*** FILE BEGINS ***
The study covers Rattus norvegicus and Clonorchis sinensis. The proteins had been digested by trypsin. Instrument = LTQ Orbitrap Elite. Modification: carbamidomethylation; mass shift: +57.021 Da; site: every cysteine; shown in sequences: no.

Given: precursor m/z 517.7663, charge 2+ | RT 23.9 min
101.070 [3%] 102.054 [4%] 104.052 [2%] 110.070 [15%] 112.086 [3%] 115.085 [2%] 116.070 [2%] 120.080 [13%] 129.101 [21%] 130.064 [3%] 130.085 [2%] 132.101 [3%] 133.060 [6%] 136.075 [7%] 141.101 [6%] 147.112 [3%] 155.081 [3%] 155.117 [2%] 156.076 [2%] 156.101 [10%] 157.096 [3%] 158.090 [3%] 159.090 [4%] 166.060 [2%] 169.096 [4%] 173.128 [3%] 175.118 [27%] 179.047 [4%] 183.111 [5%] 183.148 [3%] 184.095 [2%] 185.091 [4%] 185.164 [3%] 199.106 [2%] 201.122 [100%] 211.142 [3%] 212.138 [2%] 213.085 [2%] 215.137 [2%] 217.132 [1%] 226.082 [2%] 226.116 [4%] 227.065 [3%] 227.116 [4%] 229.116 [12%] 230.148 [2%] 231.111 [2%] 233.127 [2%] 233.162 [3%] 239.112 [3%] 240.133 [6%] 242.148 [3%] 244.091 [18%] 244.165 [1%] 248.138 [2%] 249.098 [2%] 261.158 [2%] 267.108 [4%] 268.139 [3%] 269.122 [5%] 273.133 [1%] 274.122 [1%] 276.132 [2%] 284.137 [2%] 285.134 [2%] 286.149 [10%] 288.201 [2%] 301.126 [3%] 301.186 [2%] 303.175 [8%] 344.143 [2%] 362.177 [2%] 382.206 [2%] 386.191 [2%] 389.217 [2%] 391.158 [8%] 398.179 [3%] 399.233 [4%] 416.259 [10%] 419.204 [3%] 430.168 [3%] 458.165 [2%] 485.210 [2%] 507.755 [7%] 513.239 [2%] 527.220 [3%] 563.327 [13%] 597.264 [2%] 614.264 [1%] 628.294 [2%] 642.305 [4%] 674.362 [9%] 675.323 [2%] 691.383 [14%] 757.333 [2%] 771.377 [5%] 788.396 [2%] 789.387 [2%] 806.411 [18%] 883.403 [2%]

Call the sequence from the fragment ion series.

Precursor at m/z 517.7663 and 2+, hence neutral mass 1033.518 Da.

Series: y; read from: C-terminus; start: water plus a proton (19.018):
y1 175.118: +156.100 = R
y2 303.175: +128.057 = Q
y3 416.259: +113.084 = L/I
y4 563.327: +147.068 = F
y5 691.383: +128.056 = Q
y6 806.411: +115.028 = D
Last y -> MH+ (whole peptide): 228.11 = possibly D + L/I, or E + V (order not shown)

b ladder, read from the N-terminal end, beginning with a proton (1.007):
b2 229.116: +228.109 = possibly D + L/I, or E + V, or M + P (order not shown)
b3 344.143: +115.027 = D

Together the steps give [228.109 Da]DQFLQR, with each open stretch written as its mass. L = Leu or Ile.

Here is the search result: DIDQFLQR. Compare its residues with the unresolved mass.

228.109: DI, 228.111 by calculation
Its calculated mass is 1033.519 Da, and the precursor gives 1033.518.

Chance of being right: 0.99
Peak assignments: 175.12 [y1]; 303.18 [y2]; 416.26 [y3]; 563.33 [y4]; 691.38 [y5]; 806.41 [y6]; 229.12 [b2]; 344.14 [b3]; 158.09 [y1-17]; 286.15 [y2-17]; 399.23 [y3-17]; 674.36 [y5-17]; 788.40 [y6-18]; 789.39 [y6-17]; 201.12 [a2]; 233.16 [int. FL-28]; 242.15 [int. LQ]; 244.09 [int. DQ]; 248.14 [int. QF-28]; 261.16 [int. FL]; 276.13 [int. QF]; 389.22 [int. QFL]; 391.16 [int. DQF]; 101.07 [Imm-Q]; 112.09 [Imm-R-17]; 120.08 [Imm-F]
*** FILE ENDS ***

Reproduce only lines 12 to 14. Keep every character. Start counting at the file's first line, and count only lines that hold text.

y6 806.411: +115.028 = D
Last y -> MH+ (whole peptide): 228.11 = possibly D + L/I, or E + V (order not shown)

b ladder, read from the N-terminal end, beginning with a proton (1.007):